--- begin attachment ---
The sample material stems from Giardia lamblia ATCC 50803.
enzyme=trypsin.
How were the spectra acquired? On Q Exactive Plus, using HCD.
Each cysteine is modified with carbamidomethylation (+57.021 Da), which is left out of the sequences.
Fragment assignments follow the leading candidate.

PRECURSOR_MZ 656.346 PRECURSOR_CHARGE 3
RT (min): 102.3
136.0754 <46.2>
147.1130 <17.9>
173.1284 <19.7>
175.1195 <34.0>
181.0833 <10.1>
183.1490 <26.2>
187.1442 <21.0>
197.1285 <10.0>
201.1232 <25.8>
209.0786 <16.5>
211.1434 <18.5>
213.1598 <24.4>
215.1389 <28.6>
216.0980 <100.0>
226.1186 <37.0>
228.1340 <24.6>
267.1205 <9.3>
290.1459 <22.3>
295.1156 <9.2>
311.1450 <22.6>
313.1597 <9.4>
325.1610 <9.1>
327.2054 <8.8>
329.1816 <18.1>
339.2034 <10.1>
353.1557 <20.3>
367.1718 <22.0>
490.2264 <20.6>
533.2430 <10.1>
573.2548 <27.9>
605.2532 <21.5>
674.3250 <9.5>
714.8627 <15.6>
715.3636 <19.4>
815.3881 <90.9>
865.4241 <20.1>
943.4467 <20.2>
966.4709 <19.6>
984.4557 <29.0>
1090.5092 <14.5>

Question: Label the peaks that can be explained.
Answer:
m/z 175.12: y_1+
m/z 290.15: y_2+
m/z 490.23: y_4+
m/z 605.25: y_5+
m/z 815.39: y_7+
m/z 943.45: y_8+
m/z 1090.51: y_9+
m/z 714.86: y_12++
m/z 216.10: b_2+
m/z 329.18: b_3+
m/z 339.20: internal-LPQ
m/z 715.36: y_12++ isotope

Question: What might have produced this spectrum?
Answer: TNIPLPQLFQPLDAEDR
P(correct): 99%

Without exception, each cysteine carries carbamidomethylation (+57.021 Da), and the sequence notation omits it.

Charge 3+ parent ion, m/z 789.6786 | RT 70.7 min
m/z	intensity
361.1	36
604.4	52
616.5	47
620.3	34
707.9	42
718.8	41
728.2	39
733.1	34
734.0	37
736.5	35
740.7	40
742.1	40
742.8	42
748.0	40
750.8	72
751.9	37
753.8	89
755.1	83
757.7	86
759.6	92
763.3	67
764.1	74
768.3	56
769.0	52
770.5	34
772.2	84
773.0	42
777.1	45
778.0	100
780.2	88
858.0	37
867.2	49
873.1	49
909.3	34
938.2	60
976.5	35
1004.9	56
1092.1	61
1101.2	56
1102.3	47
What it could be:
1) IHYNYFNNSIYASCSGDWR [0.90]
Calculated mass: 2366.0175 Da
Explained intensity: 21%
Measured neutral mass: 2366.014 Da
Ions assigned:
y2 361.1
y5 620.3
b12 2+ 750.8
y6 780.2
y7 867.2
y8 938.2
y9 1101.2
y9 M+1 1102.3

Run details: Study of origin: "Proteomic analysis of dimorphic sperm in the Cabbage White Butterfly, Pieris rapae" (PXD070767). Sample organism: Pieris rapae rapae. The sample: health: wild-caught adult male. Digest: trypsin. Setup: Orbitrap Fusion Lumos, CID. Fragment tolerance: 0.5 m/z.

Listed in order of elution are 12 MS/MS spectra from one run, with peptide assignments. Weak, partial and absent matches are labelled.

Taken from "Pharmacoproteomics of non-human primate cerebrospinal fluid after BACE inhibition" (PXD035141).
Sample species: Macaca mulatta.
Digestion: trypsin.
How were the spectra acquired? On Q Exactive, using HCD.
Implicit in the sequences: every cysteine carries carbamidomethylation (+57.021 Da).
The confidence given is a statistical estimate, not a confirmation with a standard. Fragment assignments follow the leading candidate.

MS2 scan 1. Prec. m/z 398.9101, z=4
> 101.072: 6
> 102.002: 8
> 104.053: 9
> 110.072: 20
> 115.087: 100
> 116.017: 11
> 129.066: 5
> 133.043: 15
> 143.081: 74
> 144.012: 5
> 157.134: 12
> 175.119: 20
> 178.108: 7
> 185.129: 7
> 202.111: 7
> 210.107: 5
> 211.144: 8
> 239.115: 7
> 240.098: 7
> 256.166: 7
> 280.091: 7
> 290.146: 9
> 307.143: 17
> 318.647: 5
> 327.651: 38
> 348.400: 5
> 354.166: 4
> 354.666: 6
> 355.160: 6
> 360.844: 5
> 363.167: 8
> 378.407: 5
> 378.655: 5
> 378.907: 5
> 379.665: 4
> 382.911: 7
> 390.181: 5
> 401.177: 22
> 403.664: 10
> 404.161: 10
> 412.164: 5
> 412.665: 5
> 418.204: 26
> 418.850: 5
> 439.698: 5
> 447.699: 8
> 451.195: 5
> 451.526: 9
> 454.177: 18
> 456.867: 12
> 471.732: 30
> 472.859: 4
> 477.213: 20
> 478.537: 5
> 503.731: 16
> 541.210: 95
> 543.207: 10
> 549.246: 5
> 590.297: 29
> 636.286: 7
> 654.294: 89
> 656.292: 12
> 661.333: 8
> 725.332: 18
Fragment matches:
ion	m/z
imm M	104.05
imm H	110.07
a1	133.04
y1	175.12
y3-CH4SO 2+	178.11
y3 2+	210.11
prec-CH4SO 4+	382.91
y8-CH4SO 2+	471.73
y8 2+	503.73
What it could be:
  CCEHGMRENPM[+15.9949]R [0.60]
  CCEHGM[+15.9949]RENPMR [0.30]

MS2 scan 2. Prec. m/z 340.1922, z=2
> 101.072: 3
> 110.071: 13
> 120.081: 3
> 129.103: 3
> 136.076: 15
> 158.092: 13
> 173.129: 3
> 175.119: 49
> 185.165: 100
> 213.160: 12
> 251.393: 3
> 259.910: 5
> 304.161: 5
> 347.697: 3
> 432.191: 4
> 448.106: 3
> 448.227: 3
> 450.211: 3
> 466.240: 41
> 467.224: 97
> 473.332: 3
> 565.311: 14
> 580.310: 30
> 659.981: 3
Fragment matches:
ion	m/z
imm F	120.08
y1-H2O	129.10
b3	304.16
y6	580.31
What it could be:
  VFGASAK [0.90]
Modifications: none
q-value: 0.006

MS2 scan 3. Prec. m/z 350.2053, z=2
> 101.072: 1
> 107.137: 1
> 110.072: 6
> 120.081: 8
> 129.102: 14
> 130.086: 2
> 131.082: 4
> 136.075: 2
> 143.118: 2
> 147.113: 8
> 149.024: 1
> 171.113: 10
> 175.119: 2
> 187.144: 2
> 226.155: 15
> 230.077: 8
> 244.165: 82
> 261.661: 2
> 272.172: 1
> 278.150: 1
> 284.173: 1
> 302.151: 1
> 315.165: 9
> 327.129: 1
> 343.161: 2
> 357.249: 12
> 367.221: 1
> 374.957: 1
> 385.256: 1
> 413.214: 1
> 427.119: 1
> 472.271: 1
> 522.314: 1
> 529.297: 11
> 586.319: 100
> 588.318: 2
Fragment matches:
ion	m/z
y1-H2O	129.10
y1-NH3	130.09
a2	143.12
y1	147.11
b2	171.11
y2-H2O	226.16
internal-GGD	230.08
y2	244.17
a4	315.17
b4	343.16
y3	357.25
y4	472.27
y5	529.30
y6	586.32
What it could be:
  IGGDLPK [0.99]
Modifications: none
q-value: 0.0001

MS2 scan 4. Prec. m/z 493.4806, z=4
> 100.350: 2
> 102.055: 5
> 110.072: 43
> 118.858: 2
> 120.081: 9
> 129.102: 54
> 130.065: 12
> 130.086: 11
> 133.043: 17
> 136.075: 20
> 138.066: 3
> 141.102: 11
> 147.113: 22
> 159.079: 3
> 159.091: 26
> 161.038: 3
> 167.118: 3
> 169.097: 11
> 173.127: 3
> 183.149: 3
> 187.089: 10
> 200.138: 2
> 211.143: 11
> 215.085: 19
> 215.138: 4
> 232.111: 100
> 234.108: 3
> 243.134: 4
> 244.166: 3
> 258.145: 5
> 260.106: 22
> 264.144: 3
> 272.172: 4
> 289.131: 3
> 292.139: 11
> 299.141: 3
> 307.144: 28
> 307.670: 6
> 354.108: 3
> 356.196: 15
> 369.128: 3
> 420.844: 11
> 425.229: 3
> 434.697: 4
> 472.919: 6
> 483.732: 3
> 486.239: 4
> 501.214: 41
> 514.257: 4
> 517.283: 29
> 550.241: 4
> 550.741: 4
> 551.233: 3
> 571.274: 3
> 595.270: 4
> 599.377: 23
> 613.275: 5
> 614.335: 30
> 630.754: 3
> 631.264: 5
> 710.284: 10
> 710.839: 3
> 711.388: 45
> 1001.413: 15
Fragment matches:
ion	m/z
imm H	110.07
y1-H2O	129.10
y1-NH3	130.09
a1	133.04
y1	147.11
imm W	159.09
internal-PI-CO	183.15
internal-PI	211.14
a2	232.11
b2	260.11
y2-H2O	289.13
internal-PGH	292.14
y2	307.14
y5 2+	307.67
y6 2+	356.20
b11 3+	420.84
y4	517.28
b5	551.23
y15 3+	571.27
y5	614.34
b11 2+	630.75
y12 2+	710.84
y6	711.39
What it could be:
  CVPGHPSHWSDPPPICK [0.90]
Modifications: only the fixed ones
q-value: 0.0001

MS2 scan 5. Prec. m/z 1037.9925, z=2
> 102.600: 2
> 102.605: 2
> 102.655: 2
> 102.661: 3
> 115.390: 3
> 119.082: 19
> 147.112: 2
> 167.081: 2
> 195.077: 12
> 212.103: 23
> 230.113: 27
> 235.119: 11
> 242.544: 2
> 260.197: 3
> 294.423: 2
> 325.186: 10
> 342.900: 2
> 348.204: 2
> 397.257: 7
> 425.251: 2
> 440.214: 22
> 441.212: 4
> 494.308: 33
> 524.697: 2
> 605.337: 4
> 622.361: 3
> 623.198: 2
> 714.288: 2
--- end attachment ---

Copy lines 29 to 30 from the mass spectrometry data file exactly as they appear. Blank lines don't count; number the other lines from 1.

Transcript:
325.1610 <9.1>
327.2054 <8.8>